Message strategies and decisions most often are the joint enterprise of the companies that advertise (the clients) and their advertising agencies. To appreciate why a company would use an ad agency, it is important to recognize that businesses routinely employ outside specialists: lawyers, financial advisors, management consultants, tax specialists, and so on. By their very nature, these outsiders bring knowledge, expertise, and efficiencies that companies do not possess within their own ranks. Advertising agencies can provide great value to their clients by developing highly effective and profitable advertising campaigns. The relationship between ad agency and client sometimes lasts for decades.
In general, advertisers have three alternative ways to perform the advertising function: use an in-house advertising operation, purchase advertising services on an as-needed basis from specialized agencies, or select a full-service advertising agency. First, a company can choose not to use an advertising agency but rather maintain its own in-house advertising operation. This necessitates employing an advertising staff and absorbing the overhead required to maintain the staffs operations. Such an arrangement is unjustifiable unless a company does a large amount of continual advertising. Even under these conditions, most businesses instead choose to use the services of advertising agencies.
A second way for a client to accomplish the advertising function is to purchase advertising services la carte. That is, rather than depending on a single full-service agency to perform all advertising and related functions, an advertiser may recruit the services of a variety of firms with particular specialties in distinct aspects of advertising, including creative work, media selection, advertising research, and so on. This arrangements advantages include the ability to contract for services only when they are needed, thus yielding potential cost inefficiencies. On the downside, specialists (so-called boutiques) sometimes lack financial stability and may be poor in terms of cost accountability.
Third, full-service advertising agencies perform at least four basic functions for the clients they represent: (1) creative services, (2) media services, (3) research services, and (4) account management. They also may be involved in the advertisers total marketing process and, for a fee, perform other functions, including sales promotion, publicity, package design, strategic marketing planning, and sales forecasting.
Advertising agencies have staffs of copywriters, graphic artists, and creative directors who create advertising copy and visualizations. Advertising agencies on occasion create brilliant advertising campaigns that enhance brand equity and increase a brands sales volume, market share, and profitability. Often, however, advertisements are not sufficiently clever or novel to break through the clutter of surrounding advertising.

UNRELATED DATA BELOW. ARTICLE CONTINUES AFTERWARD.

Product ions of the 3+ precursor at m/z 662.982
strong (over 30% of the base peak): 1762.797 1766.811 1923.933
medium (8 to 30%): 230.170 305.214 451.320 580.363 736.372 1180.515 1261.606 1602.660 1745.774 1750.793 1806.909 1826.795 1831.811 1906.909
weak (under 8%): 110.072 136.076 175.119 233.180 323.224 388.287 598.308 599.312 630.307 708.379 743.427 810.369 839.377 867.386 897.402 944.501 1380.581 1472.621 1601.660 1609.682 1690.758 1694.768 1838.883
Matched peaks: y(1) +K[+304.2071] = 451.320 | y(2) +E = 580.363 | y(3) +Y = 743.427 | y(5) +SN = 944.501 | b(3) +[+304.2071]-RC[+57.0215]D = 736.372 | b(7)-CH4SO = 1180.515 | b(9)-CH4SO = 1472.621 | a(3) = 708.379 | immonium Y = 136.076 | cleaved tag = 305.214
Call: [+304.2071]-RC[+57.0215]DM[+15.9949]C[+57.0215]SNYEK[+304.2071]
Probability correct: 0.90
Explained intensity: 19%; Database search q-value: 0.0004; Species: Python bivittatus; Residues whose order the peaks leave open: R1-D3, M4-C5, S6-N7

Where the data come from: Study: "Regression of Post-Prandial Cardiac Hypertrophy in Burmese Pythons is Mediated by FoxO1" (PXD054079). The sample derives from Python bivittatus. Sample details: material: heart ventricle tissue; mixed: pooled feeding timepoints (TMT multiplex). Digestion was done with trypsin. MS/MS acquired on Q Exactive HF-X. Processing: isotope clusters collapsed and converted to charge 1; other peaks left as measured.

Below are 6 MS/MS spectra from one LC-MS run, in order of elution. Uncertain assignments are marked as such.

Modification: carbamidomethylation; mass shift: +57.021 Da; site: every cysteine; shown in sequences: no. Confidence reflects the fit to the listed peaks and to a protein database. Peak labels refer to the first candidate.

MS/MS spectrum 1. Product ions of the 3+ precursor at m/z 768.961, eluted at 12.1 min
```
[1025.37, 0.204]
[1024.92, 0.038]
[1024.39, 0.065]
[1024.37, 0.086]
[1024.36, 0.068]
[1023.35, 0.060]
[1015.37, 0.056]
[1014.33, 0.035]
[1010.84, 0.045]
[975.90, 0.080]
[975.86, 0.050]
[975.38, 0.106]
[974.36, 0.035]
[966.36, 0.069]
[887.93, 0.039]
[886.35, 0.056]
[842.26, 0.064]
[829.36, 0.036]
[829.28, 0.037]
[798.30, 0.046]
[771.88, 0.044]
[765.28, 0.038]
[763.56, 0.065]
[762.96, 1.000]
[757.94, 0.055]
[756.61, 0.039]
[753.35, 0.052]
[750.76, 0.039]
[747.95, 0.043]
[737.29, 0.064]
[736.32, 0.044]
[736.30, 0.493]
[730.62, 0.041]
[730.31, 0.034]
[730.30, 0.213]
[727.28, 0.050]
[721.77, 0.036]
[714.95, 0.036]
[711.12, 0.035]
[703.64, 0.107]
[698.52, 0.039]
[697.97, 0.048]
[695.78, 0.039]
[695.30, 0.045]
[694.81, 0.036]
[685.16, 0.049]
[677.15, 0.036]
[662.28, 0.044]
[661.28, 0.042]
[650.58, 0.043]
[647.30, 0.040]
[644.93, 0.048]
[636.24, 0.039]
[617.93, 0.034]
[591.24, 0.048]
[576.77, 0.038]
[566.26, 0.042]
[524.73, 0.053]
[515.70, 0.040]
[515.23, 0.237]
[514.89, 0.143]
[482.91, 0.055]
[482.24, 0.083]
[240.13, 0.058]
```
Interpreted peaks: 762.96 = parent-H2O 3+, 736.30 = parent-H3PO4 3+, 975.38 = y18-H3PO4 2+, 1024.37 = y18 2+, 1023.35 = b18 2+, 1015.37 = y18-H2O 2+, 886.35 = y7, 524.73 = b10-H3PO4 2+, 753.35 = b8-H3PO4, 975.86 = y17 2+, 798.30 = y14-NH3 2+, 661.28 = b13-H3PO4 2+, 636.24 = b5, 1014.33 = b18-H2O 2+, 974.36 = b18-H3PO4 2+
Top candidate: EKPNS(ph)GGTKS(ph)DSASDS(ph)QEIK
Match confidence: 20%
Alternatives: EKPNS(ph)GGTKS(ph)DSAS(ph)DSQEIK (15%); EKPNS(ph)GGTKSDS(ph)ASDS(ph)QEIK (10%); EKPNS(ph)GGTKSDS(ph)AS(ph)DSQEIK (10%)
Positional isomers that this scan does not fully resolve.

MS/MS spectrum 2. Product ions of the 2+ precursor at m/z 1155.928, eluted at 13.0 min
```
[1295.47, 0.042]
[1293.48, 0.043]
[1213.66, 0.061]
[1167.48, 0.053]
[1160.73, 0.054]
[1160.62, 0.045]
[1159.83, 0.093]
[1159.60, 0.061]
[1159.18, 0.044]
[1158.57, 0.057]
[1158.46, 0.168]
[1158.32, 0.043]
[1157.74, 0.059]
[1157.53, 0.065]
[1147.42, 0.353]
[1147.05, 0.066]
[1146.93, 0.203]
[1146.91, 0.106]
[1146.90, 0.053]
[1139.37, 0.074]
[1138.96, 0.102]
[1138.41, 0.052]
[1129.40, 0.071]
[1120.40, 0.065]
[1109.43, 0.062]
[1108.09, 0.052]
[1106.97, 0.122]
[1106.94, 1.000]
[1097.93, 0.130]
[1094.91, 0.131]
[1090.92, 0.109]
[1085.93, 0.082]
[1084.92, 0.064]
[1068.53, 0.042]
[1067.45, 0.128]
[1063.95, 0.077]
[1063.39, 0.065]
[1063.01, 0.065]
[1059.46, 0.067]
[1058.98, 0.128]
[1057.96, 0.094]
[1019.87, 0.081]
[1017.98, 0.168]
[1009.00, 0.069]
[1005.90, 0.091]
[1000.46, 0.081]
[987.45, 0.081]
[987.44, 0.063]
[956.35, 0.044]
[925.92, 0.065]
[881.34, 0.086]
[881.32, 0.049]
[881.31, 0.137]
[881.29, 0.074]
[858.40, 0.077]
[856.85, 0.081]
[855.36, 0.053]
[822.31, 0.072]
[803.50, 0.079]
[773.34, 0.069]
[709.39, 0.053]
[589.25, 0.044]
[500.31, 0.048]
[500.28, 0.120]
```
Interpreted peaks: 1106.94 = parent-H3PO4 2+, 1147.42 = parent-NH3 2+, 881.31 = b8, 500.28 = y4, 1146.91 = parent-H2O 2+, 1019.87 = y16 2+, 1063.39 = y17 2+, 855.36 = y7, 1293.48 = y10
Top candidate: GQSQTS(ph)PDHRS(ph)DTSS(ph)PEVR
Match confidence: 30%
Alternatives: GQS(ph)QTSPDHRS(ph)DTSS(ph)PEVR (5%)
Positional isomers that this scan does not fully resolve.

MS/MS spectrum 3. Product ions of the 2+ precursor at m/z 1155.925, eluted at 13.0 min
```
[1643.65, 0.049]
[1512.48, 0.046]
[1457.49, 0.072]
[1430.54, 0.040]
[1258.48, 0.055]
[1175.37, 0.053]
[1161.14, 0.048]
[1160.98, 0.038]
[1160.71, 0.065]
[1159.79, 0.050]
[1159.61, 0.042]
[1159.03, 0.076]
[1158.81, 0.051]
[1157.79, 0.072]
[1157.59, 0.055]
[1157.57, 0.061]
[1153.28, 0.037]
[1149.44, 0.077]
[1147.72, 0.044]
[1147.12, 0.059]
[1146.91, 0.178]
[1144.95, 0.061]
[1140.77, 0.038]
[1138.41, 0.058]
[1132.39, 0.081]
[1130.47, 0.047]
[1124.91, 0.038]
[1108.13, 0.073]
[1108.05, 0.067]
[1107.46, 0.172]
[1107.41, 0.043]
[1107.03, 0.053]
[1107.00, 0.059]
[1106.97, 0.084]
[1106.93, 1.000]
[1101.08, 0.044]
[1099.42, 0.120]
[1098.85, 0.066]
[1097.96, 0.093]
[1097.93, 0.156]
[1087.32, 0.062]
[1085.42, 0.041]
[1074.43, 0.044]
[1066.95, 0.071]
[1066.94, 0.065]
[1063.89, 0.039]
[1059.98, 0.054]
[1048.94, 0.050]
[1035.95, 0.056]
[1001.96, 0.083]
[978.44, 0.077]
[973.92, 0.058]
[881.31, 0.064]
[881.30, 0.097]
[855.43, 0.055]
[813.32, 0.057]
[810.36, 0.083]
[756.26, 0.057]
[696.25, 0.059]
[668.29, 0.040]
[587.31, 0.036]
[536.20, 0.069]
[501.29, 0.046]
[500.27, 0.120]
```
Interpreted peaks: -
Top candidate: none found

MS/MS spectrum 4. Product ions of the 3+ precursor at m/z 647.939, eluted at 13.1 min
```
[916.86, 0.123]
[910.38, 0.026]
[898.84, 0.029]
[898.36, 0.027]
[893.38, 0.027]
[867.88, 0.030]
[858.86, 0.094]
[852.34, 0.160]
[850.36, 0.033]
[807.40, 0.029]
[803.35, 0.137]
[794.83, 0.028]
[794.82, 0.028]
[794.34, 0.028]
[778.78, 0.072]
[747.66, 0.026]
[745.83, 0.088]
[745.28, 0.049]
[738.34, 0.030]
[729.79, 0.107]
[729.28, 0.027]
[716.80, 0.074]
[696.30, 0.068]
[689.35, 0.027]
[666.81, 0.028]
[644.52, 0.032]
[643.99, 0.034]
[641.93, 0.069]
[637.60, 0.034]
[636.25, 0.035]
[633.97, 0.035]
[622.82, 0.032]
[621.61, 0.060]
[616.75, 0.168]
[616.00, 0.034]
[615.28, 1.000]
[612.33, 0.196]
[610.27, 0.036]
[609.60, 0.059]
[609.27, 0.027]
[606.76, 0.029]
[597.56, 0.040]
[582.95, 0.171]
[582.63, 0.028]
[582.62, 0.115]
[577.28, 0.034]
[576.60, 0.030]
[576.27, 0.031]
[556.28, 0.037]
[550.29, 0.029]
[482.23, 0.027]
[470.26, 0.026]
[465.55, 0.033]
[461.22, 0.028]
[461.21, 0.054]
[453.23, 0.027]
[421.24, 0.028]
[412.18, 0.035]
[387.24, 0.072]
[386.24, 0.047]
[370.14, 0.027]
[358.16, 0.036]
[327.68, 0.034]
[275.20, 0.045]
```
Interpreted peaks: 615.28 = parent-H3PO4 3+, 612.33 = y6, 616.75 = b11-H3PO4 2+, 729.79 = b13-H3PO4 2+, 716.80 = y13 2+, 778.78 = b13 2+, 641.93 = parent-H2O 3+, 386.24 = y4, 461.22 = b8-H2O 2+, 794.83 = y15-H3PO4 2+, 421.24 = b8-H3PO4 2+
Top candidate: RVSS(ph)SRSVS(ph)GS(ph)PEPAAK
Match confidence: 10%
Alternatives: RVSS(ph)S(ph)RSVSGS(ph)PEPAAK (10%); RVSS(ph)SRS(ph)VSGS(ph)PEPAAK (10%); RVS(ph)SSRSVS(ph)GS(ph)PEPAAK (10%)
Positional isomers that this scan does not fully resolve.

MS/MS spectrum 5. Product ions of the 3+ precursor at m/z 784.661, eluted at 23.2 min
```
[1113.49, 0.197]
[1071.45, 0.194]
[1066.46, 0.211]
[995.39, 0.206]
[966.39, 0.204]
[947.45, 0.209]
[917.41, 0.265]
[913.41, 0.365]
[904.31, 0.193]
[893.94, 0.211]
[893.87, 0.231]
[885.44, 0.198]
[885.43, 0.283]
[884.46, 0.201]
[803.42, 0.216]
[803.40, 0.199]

This unit of an advertising agency is charged with selecting the best advertising media for reaching the clients target market, achieving ad objectives, and meeting the budget. Media planners are responsible for developing overall media strategy (where to advertise, how often, when, etc.), and media buyers then procure specific vehicles within particular media that media planners have selected and clients have approved. The complexity of media buying requires the use of sophisticated analysis and continual research of changing media costs and availability. Experts in media and vehicle selection are able to make more effective decisions than are brand managers on the client side who have no particular expertise in media and vehicle selection.
Full-service advertising agencies employ research specialists who study their clients customers buying habits, purchase preferences, and responsiveness to advertising concepts and finished ads. Focus groups, mall intercepts, ethnographic studies by trained anthropologists, and acquisition of syndicated research data are just some of the services agencies research specialists perform.
This facet of a full-service advertising agency provides the mechanism to link the agency with the client. Account managers act as liaisons so that the client does not need to interact directly with several different service departments and specialists. In most major advertising agencies, the account management department includes account executives and management supervisors. Account executives are involved in tactical decision making and frequent contact with brand managers and other client personnel. Account executives are responsible for seeing that the clients interests, concerns, and preferences have a voice in the advertising agency and that the work is being accomplished on schedule. Account executives report to management supervisors, who are more involved in actually getting new business for the agency and working with clients at a more strategic level. Account executives are groomed for positions as management supervisors.